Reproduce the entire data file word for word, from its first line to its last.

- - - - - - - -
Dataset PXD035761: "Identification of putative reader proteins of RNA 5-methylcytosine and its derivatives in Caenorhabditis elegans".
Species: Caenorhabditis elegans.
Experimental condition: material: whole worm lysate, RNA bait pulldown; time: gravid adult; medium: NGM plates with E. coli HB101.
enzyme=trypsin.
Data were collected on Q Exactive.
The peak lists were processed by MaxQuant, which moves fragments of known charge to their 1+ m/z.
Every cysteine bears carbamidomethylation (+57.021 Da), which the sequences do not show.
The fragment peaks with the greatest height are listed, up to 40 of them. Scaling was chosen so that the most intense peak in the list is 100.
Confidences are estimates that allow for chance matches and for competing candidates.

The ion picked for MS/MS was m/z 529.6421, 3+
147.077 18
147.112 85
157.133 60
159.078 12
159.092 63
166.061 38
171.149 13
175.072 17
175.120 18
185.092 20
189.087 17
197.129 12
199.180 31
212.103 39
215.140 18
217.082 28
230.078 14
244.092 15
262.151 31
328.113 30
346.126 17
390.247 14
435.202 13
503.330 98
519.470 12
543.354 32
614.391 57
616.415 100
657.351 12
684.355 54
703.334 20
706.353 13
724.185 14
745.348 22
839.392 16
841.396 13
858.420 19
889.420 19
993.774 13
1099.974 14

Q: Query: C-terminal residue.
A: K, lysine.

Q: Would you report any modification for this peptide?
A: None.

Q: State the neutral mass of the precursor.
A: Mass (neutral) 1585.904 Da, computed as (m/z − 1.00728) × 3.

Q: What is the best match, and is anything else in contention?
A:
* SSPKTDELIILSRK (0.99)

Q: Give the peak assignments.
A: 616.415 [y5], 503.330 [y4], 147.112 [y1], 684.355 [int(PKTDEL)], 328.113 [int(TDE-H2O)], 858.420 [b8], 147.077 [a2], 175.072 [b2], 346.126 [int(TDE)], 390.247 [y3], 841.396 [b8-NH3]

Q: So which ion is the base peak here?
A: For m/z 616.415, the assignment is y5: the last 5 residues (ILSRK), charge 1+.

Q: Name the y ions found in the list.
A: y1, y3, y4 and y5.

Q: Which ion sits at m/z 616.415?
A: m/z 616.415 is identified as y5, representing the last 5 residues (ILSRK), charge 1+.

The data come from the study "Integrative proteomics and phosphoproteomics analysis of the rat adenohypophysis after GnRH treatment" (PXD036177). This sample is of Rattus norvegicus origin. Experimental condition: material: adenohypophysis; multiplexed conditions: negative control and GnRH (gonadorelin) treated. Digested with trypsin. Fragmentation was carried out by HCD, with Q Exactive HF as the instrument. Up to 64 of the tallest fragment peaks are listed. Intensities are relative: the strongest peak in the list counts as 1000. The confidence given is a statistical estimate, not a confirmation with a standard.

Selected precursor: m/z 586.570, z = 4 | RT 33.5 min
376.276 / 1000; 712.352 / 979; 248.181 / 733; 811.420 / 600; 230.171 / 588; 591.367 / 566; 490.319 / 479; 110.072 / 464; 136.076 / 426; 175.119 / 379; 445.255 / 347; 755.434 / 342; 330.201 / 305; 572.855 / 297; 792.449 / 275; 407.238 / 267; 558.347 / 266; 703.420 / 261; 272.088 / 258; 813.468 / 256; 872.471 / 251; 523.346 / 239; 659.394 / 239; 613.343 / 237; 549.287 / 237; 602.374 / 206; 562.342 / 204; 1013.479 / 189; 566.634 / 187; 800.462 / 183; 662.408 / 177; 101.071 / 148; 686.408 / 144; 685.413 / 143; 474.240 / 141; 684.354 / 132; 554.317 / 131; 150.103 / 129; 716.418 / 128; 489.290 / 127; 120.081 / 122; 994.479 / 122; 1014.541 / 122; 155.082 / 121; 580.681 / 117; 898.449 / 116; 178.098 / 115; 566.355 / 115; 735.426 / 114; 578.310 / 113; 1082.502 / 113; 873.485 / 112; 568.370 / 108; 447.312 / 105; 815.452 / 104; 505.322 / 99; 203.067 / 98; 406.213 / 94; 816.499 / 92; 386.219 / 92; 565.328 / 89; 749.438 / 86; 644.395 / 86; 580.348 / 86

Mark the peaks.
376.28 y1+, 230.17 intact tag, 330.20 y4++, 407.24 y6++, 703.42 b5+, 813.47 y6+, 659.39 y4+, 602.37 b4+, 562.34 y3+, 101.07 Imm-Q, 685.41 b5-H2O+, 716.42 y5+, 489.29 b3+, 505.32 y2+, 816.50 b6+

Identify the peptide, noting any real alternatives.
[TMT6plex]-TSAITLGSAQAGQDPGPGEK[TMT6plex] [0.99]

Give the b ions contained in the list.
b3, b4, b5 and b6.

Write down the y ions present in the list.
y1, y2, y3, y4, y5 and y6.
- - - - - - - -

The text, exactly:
Dataset PXD035761: "Identification of putative reader proteins of RNA 5-methylcytosine and its derivatives in Caenorhabditis elegans".
Species: Caenorhabditis elegans.
Experimental condition: material: whole worm lysate, RNA bait pulldown; time: gravid adult; medium: NGM plates with E. coli HB101.
enzyme=trypsin.
Data were collected on Q Exactive.
The peak lists were processed by MaxQuant, which moves fragments of known charge to their 1+ m/z.
Every cysteine bears carbamidomethylation (+57.021 Da), which the sequences do not show.
The fragment peaks with the greatest height are listed, up to 40 of them. Scaling was chosen so that the most intense peak in the list is 100.
Confidences are estimates that allow for chance matches and for competing candidates.

The ion picked for MS/MS was m/z 529.6421, 3+
147.077 18
147.112 85
157.133 60
159.078 12
159.092 63
166.061 38
171.149 13
175.072 17
175.120 18
185.092 20
189.087 17
197.129 12
199.180 31
212.103 39
215.140 18
217.082 28
230.078 14
244.092 15
262.151 31
328.113 30
346.126 17
390.247 14
435.202 13
503.330 98
519.470 12
543.354 32
614.391 57
616.415 100
657.351 12
684.355 54
703.334 20
706.353 13
724.185 14
745.348 22
839.392 16
841.396 13
858.420 19
889.420 19
993.774 13
1099.974 14

Q: Query: C-terminal residue.
A: K, lysine.

Q: Would you report any modification for this peptide?
A: None.

Q: State the neutral mass of the precursor.
A: Mass (neutral) 1585.904 Da, computed as (m/z − 1.00728) × 3.

Q: What is the best match, and is anything else in contention?
A:
* SSPKTDELIILSRK (0.99)

Q: Give the peak assignments.
A: 616.415 [y5], 503.330 [y4], 147.112 [y1], 684.355 [int(PKTDEL)], 328.113 [int(TDE-H2O)], 858.420 [b8], 147.077 [a2], 175.072 [b2], 346.126 [int(TDE)], 390.247 [y3], 841.396 [b8-NH3]

Q: So which ion is the base peak here?
A: For m/z 616.415, the assignment is y5: the last 5 residues (ILSRK), charge 1+.

Q: Name the y ions found in the list.
A: y1, y3, y4 and y5.

Q: Which ion sits at m/z 616.415?
A: m/z 616.415 is identified as y5, representing the last 5 residues (ILSRK), charge 1+.

The data come from the study "Integrative proteomics and phosphoproteomics analysis of the rat adenohypophysis after GnRH treatment" (PXD036177). This sample is of Rattus norvegicus origin. Experimental condition: material: adenohypophysis; multiplexed conditions: negative control and GnRH (gonadorelin) treated. Digested with trypsin. Fragmentation was carried out by HCD, with Q Exactive HF as the instrument. Up to 64 of the tallest fragment peaks are listed. Intensities are relative: the strongest peak in the list counts as 1000. The confidence given is a statistical estimate, not a confirmation with a standard.

Selected precursor: m/z 586.570, z = 4 | RT 33.5 min
376.276 / 1000; 712.352 / 979; 248.181 / 733; 811.420 / 600; 230.171 / 588; 591.367 / 566; 490.319 / 479; 110.072 / 464; 136.076 / 426; 175.119 / 379; 445.255 / 347; 755.434 / 342; 330.201 / 305; 572.855 / 297; 792.449 / 275; 407.238 / 267; 558.347 / 266; 703.420 / 261; 272.088 / 258; 813.468 / 256; 872.471 / 251; 523.346 / 239; 659.394 / 239; 613.343 / 237; 549.287 / 237; 602.374 / 206; 562.342 / 204; 1013.479 / 189; 566.634 / 187; 800.462 / 183; 662.408 / 177; 101.071 / 148; 686.408 / 144; 685.413 / 143; 474.240 / 141; 684.354 / 132; 554.317 / 131; 150.103 / 129; 716.418 / 128; 489.290 / 127; 120.081 / 122; 994.479 / 122; 1014.541 / 122; 155.082 / 121; 580.681 / 117; 898.449 / 116; 178.098 / 115; 566.355 / 115; 735.426 / 114; 578.310 / 113; 1082.502 / 113; 873.485 / 112; 568.370 / 108; 447.312 / 105; 815.452 / 104; 505.322 / 99; 203.067 / 98; 406.213 / 94; 816.499 / 92; 386.219 / 92; 565.328 / 89; 749.438 / 86; 644.395 / 86; 580.348 / 86

Mark the peaks.
376.28 y1+, 230.17 intact tag, 330.20 y4++, 407.24 y6++, 703.42 b5+, 813.47 y6+, 659.39 y4+, 602.37 b4+, 562.34 y3+, 101.07 Imm-Q, 685.41 b5-H2O+, 716.42 y5+, 489.29 b3+, 505.32 y2+, 816.50 b6+

Identify the peptide, noting any real alternatives.
[TMT6plex]-TSAITLGSAQAGQDPGPGEK[TMT6plex] [0.99]

Give the b ions contained in the list.
b3, b4, b5 and b6.

Write down the y ions present in the list.
y1, y2, y3, y4, y5 and y6.